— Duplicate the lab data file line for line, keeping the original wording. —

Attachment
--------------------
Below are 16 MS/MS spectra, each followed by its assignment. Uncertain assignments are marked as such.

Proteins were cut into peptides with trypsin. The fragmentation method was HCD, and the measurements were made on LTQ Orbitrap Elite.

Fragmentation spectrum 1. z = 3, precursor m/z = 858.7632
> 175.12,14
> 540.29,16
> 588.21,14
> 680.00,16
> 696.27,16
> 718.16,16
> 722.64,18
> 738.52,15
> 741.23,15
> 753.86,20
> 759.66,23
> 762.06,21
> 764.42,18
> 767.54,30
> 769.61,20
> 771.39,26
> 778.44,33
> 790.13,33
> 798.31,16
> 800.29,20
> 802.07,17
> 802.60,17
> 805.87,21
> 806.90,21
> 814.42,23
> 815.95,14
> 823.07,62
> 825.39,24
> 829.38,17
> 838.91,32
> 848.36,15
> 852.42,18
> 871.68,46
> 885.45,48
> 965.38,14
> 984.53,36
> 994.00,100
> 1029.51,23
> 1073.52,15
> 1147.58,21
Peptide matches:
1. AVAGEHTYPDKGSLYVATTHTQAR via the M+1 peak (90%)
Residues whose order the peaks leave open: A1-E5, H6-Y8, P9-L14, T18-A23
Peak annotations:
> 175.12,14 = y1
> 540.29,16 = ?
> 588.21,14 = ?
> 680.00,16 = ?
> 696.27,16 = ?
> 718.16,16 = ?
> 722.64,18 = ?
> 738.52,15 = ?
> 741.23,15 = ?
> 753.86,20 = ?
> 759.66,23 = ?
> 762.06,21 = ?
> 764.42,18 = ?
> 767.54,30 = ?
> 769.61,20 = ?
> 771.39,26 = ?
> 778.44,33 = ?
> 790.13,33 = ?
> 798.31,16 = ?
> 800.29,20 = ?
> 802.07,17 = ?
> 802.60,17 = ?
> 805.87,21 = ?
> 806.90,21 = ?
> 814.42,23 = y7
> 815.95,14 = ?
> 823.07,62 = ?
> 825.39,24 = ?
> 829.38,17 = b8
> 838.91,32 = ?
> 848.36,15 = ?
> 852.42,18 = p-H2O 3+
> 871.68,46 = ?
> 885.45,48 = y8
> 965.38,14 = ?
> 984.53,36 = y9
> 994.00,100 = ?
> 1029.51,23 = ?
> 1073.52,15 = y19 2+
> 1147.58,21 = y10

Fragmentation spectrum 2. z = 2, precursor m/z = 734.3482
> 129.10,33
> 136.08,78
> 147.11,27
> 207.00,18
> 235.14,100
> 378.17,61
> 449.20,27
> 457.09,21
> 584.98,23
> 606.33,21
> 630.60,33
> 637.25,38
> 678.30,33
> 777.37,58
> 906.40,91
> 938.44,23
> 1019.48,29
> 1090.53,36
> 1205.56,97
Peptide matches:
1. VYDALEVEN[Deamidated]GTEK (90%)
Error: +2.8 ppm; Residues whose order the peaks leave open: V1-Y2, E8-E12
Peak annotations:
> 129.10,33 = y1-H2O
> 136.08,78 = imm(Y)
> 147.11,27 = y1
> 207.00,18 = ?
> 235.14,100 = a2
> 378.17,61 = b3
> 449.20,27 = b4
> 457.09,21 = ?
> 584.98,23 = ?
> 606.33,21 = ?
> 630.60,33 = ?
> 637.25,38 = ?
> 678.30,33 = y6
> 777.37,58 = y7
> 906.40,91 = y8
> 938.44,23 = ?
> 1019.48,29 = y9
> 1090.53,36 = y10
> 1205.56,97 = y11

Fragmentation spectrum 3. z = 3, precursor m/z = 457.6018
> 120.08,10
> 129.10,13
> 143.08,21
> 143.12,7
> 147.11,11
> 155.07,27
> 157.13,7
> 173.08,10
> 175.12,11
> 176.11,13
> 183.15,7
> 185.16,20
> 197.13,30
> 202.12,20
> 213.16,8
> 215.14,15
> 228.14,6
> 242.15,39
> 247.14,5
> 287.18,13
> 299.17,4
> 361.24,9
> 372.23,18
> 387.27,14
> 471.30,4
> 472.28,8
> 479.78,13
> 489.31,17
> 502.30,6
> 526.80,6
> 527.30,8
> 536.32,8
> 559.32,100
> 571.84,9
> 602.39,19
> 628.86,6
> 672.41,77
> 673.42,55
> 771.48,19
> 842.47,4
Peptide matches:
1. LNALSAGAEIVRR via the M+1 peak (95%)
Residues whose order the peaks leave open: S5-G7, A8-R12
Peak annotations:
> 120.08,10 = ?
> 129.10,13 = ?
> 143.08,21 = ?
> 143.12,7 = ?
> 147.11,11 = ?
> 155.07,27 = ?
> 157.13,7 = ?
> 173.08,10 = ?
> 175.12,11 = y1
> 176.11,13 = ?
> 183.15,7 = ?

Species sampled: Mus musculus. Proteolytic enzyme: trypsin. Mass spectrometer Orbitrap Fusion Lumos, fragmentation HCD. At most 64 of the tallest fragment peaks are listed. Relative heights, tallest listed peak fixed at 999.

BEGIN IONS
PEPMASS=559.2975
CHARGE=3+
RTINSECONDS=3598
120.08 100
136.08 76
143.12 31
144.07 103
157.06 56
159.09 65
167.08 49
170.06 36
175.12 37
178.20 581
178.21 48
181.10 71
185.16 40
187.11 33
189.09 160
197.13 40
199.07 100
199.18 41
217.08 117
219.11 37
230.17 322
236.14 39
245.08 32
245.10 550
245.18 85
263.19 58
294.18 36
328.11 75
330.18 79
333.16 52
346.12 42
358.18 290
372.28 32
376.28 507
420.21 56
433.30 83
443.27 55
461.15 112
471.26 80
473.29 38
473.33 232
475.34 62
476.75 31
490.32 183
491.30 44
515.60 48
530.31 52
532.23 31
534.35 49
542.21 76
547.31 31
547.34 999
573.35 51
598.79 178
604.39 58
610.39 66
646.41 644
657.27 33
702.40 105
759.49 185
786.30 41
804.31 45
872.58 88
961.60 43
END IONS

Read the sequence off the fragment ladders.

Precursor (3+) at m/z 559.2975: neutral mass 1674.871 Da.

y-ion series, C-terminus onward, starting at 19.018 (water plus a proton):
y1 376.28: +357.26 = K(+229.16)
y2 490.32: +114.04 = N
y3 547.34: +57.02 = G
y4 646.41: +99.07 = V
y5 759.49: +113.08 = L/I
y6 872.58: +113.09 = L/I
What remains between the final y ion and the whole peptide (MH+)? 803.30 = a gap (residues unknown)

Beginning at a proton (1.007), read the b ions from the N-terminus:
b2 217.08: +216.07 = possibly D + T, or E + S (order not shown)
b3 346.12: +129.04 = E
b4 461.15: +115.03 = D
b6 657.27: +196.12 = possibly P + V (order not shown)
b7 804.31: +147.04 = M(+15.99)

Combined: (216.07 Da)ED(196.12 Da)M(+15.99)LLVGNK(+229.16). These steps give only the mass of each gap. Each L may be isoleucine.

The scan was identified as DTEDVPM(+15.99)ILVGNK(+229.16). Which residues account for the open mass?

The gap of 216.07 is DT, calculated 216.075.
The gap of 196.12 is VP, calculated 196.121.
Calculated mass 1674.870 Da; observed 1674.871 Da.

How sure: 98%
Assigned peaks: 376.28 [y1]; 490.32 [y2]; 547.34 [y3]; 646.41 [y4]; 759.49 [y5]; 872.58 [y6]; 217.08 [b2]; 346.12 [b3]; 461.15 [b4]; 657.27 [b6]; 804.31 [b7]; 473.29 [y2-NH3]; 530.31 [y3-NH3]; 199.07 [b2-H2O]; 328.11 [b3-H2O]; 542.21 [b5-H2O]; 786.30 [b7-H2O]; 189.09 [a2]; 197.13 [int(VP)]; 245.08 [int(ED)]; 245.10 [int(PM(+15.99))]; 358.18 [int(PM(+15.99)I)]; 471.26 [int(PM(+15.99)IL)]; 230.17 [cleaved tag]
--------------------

Below are 16 MS/MS spectra, each followed by its assignment. Uncertain assignments are marked as such.

Proteins were cut into peptides with trypsin. The fragmentation method was HCD, and the measurements were made on LTQ Orbitrap Elite.

Fragmentation spectrum 1. z = 3, precursor m/z = 858.7632
> 175.12,14
> 540.29,16
> 588.21,14
> 680.00,16
> 696.27,16
> 718.16,16
> 722.64,18
> 738.52,15
> 741.23,15
> 753.86,20
> 759.66,23
> 762.06,21
> 764.42,18
> 767.54,30
> 769.61,20
> 771.39,26
> 778.44,33
> 790.13,33
> 798.31,16
> 800.29,20
> 802.07,17
> 802.60,17
> 805.87,21
> 806.90,21
> 814.42,23
> 815.95,14
> 823.07,62
> 825.39,24
> 829.38,17
> 838.91,32
> 848.36,15
> 852.42,18
> 871.68,46
> 885.45,48
> 965.38,14
> 984.53,36
> 994.00,100
> 1029.51,23
> 1073.52,15
> 1147.58,21
Peptide matches:
1. AVAGEHTYPDKGSLYVATTHTQAR via the M+1 peak (90%)
Residues whose order the peaks leave open: A1-E5, H6-Y8, P9-L14, T18-A23
Peak annotations:
> 175.12,14 = y1
> 540.29,16 = ?
> 588.21,14 = ?
> 680.00,16 = ?
> 696.27,16 = ?
> 718.16,16 = ?
> 722.64,18 = ?
> 738.52,15 = ?
> 741.23,15 = ?
> 753.86,20 = ?
> 759.66,23 = ?
> 762.06,21 = ?
> 764.42,18 = ?
> 767.54,30 = ?
> 769.61,20 = ?
> 771.39,26 = ?
> 778.44,33 = ?
> 790.13,33 = ?
> 798.31,16 = ?
> 800.29,20 = ?
> 802.07,17 = ?
> 802.60,17 = ?
> 805.87,21 = ?
> 806.90,21 = ?
> 814.42,23 = y7
> 815.95,14 = ?
> 823.07,62 = ?
> 825.39,24 = ?
> 829.38,17 = b8
> 838.91,32 = ?
> 848.36,15 = ?
> 852.42,18 = p-H2O 3+
> 871.68,46 = ?
> 885.45,48 = y8
> 965.38,14 = ?
> 984.53,36 = y9
> 994.00,100 = ?
> 1029.51,23 = ?
> 1073.52,15 = y19 2+
> 1147.58,21 = y10

Fragmentation spectrum 2. z = 2, precursor m/z = 734.3482
> 129.10,33
> 136.08,78
> 147.11,27
> 207.00,18
> 235.14,100
> 378.17,61
> 449.20,27
> 457.09,21
> 584.98,23
> 606.33,21
> 630.60,33
> 637.25,38
> 678.30,33
> 777.37,58
> 906.40,91
> 938.44,23
> 1019.48,29
> 1090.53,36
> 1205.56,97
Peptide matches:
1. VYDALEVEN[Deamidated]GTEK (90%)
Error: +2.8 ppm; Residues whose order the peaks leave open: V1-Y2, E8-E12
Peak annotations:
> 129.10,33 = y1-H2O
> 136.08,78 = imm(Y)
> 147.11,27 = y1
> 207.00,18 = ?
> 235.14,100 = a2
> 378.17,61 = b3
> 449.20,27 = b4
> 457.09,21 = ?
> 584.98,23 = ?
> 606.33,21 = ?
> 630.60,33 = ?
> 637.25,38 = ?
> 678.30,33 = y6
> 777.37,58 = y7
> 906.40,91 = y8
> 938.44,23 = ?
> 1019.48,29 = y9
> 1090.53,36 = y10
> 1205.56,97 = y11

Fragmentation spectrum 3. z = 3, precursor m/z = 457.6018
> 120.08,10
> 129.10,13
> 143.08,21
> 143.12,7
> 147.11,11
> 155.07,27
> 157.13,7
> 173.08,10
> 175.12,11
> 176.11,13
> 183.15,7
> 185.16,20
> 197.13,30
> 202.12,20
> 213.16,8
> 215.14,15
> 228.14,6
> 242.15,39
> 247.14,5
> 287.18,13
> 299.17,4
> 361.24,9
> 372.23,18
> 387.27,14
> 471.30,4
> 472.28,8
> 479.78,13
> 489.31,17
> 502.30,6
> 526.80,6
> 527.30,8
> 536.32,8
> 559.32,100
> 571.84,9
> 602.39,19
> 628.86,6
> 672.41,77
> 673.42,55
> 771.48,19
> 842.47,4
Peptide matches:
1. LNALSAGAEIVRR via the M+1 peak (95%)
Residues whose order the peaks leave open: S5-G7, A8-R12
Peak annotations:
> 120.08,10 = ?
> 129.10,13 = ?
> 143.08,21 = ?
> 143.12,7 = ?
> 147.11,11 = ?
> 155.07,27 = ?
> 157.13,7 = ?
> 173.08,10 = ?
> 175.12,11 = y1
> 176.11,13 = ?
> 183.15,7 = ?

Species sampled: Mus musculus. Proteolytic enzyme: trypsin. Mass spectrometer Orbitrap Fusion Lumos, fragmentation HCD. At most 64 of the tallest fragment peaks are listed. Relative heights, tallest listed peak fixed at 999.

BEGIN IONS
PEPMASS=559.2975
CHARGE=3+
RTINSECONDS=3598
120.08 100
136.08 76
143.12 31
144.07 103
157.06 56
159.09 65
167.08 49
170.06 36
175.12 37
178.20 581
178.21 48
181.10 71
185.16 40
187.11 33
189.09 160
197.13 40
199.07 100
199.18 41
217.08 117
219.11 37
230.17 322
236.14 39
245.08 32
245.10 550
245.18 85
263.19 58
294.18 36
328.11 75
330.18 79
333.16 52
346.12 42
358.18 290
372.28 32
376.28 507
420.21 56
433.30 83
443.27 55
461.15 112
471.26 80
473.29 38
473.33 232
475.34 62
476.75 31
490.32 183
491.30 44
515.60 48
530.31 52
532.23 31
534.35 49
542.21 76
547.31 31
547.34 999
573.35 51
598.79 178
604.39 58
610.39 66
646.41 644
657.27 33
702.40 105
759.49 185
786.30 41
804.31 45
872.58 88
961.60 43
END IONS

Read the sequence off the fragment ladders.

Precursor (3+) at m/z 559.2975: neutral mass 1674.871 Da.

y-ion series, C-terminus onward, starting at 19.018 (water plus a proton):
y1 376.28: +357.26 = K(+229.16)
y2 490.32: +114.04 = N
y3 547.34: +57.02 = G
y4 646.41: +99.07 = V
y5 759.49: +113.08 = L/I
y6 872.58: +113.09 = L/I
What remains between the final y ion and the whole peptide (MH+)? 803.30 = a gap (residues unknown)

Beginning at a proton (1.007), read the b ions from the N-terminus:
b2 217.08: +216.07 = possibly D + T, or E + S (order not shown)
b3 346.12: +129.04 = E
b4 461.15: +115.03 = D
b6 657.27: +196.12 = possibly P + V (order not shown)
b7 804.31: +147.04 = M(+15.99)

Combined: (216.07 Da)ED(196.12 Da)M(+15.99)LLVGNK(+229.16). These steps give only the mass of each gap. Each L may be isoleucine.

The scan was identified as DTEDVPM(+15.99)ILVGNK(+229.16). Which residues account for the open mass?

The gap of 216.07 is DT, calculated 216.075.
The gap of 196.12 is VP, calculated 196.121.
Calculated mass 1674.870 Da; observed 1674.871 Da.

How sure: 98%
Assigned peaks: 376.28 [y1]; 490.32 [y2]; 547.34 [y3]; 646.41 [y4]; 759.49 [y5]; 872.58 [y6]; 217.08 [b2]; 346.12 [b3]; 461.15 [b4]; 657.27 [b6]; 804.31 [b7]; 473.29 [y2-NH3]; 530.31 [y3-NH3]; 199.07 [b2-H2O]; 328.11 [b3-H2O]; 542.21 [b5-H2O]; 786.30 [b7-H2O]; 189.09 [a2]; 197.13 [int(VP)]; 245.08 [int(ED)]; 245.10 [int(PM(+15.99))]; 358.18 [int(PM(+15.99)I)]; 471.26 [int(PM(+15.99)IL)]; 230.17 [cleaved tag]